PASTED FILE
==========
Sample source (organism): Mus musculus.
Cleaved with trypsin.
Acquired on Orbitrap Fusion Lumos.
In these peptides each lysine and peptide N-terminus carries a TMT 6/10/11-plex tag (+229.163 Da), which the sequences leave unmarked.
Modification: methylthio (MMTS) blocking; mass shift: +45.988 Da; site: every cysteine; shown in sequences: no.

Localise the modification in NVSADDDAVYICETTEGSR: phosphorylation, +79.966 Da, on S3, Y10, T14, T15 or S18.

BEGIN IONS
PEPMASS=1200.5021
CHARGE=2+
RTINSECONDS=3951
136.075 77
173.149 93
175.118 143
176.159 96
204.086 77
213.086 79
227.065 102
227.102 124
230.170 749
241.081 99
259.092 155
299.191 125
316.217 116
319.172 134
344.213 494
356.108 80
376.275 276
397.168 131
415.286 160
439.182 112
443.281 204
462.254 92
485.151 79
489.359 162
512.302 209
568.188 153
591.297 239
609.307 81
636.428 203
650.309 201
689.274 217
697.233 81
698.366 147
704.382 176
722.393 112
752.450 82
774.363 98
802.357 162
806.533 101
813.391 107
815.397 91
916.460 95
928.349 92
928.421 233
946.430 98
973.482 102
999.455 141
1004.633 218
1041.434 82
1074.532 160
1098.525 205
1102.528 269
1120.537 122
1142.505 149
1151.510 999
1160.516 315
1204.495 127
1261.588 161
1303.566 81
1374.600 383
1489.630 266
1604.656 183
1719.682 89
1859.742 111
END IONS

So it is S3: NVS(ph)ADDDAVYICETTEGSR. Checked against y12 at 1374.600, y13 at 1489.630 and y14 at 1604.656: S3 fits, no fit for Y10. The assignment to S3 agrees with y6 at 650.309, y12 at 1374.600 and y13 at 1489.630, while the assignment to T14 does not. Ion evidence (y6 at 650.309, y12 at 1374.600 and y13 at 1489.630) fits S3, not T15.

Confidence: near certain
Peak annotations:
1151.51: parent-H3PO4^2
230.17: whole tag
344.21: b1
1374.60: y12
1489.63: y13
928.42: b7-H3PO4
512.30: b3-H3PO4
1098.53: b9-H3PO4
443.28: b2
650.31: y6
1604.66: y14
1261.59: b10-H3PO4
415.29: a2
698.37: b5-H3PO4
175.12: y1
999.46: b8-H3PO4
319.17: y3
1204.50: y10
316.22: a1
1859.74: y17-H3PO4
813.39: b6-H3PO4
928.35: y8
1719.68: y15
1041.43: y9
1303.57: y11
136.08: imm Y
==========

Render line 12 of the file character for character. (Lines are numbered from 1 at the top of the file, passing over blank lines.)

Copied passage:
173.149 93